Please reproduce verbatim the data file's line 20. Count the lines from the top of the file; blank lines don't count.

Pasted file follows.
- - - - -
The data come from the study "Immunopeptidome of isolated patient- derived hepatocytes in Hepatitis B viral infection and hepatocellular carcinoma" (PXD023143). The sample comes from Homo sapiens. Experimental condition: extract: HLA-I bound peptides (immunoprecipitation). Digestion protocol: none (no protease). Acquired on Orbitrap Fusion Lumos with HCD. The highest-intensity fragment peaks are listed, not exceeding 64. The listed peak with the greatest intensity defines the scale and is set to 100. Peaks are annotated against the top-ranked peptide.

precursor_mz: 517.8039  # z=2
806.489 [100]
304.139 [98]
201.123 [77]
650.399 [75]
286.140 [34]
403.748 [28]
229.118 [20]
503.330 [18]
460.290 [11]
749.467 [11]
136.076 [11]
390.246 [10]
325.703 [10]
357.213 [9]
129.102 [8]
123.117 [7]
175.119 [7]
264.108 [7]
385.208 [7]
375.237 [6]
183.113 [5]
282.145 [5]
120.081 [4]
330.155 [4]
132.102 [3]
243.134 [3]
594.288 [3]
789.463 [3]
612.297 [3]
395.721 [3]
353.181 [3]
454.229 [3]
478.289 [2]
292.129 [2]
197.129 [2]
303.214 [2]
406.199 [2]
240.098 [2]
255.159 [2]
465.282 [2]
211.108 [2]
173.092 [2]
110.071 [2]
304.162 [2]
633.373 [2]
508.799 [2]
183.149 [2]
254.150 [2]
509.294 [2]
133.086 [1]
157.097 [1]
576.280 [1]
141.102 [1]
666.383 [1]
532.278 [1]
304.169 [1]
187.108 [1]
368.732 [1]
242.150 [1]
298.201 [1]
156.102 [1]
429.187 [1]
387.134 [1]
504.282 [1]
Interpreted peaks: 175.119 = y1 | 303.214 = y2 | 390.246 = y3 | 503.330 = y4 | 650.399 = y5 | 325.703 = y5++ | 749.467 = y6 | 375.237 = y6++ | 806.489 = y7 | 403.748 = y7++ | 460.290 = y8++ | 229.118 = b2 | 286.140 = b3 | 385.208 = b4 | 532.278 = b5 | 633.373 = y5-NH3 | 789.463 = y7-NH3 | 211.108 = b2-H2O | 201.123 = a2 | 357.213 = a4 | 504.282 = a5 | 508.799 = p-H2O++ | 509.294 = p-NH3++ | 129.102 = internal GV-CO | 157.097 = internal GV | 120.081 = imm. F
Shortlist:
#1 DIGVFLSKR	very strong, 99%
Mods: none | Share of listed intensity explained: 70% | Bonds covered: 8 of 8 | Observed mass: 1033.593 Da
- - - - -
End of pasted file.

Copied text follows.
264.108 [7]